CAMBRIDGE, Mass. — General Electric CEO Jeffrey Immelt has done "a very good job" as CEO of General Electric, says the former head of NBC Universal, Jeffrey Zucker.
Mr. Zucker made his comment in response to a question I asked at the annual alumni luncheon of the Harvard Crimson, which was Saturday at the Harvard Faculty Club. Mr. Zucker had said that because of Saturday Night Live and the Tonight Show with Johnny Carson, NBC had a well-developed tradition of "making fun of management."
Speaking of making fun of management, I asked, what about GE CEO Immelt? GE's stock is down sharply since the Jack Welch days, the federal government stepped in to guarantee the company's bonds, Mr. Immelt is chairman of the President's Council on Jobs and Competitiveness, and the company's zero U.S. corporate income tax bill is front-page news. I asked Mr. Zucker, who was president of the Crimson eight years before I was, what he made of all this, and what it was like to have to cover it at NBC while it was owned by GE.
After joking about skipping to the next question, Mr. Zucker said that Mr. Immelt had been a "very supportive" boss. "GE never interfered with the coverage ever," he said. "You end up overcovering them because you don't want to be accused of not covering them."
He said Mr. Immelt has "been dealt an incredibly tough hand," following, in Jack Welch, a highly regarded executive, and then having to face the consequences of both the September 11, 2001 terrorist attacks and the financial meltdown. "I think by and large he's done a very good job," Mr. Zucker said.
Asked by another questioner about his own failures and what he learned from them, Mr. Zucker said, "I was not able to get NBC Entertainment, our prime-time schedule, turned around." He said of the network prime-time shows, "It was 5% of our bottom line, but it was 105% of our perception."
"I put two people into those jobs, and they both failed," he said. "I screwed that one up twice."
One thing Mr. Zucker certainly did not screw up was his assessment of the newspaper industry. He brought a copy that Harvard had provided him of his October 24, 1981 application to Harvard College. He had written on it on a typewriter after a high-school internship at the Miami Herald. "Newspapers in this country are a dying breed," he wrote then — in 1981, long before the current round of predictions of Internet-driven deaths of newspapers. "The future does not look promising for the newspaper industry." More promising, he thought then, was cable news, which was growing rather than contracting like newspapers.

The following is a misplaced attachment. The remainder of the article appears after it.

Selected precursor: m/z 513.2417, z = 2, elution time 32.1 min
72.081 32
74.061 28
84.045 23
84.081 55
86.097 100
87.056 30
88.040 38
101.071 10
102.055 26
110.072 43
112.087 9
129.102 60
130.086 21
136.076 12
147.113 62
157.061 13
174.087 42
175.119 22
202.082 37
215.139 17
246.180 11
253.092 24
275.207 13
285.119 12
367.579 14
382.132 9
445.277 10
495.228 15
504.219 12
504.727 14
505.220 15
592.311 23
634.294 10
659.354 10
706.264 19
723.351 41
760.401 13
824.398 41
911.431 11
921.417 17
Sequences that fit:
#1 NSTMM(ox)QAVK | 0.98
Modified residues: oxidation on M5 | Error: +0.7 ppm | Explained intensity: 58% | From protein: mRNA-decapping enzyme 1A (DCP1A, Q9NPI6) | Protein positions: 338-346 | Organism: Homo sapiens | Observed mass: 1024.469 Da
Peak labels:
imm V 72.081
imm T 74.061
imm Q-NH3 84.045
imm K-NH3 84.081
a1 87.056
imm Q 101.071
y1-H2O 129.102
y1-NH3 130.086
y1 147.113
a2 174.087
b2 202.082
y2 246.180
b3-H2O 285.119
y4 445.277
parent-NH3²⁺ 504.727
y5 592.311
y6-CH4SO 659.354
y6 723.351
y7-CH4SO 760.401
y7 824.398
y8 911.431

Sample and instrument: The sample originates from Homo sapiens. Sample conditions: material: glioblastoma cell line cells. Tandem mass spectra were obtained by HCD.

Today, he said, "as a printed product, shy of the New York Times and the Wall Street Journal, I think it's a tough proposition." He said that he'd read the New York Times was looking for a sports editor and thought that might be "fun," then realized it was the New York Times and "all I'd be worried about is cutting costs," and figuring out whether to put stories online first.
Mr. Zucker said he thought the cable news landscape of Fox News and MSNBC has "gotten a little too heated" to the detriment of democracy, but he also noted, "if you don't like it, you don't have to watch it."
As for MSNBC, "We didn't have a secret meeting where we said, 'maybe we should just go left,'" he said. Rather, "people started watching Keith Olbermann," and programmers planned the rest of the schedule to "flow" with his show.
In a world in which "everybody's a journalist because they have a blog and a flip camera," Mr. Zucker said, "brands matter more than ever."
"The New York Times and the Wall Street Journal are more credible and more important now than ever," he said.
In response to a question about what advice he'd give graduating seniors, Mr. Zucker said that as a college senior, he didn't get into Harvard Law School. Though it was a disappointment at the time, "I thank God every day that I did not get into Harvard Law School," he said. "I think maybe I should apply to Harvard Law School and see what happens now."
Instead Mr. Zucker took a job starting in August 1986 as an Olympics researcher for NBC and stayed at that company until February 1, 2011.
Mr. Zucker also defended CNBC from Jon Stewart's "Daily Show" criticism that it contributed to the economic crisis. He said that while he respected Mr. Stewart, "I think he was completely out of line on that one."
"Everybody's looking for a scapegoat," he said.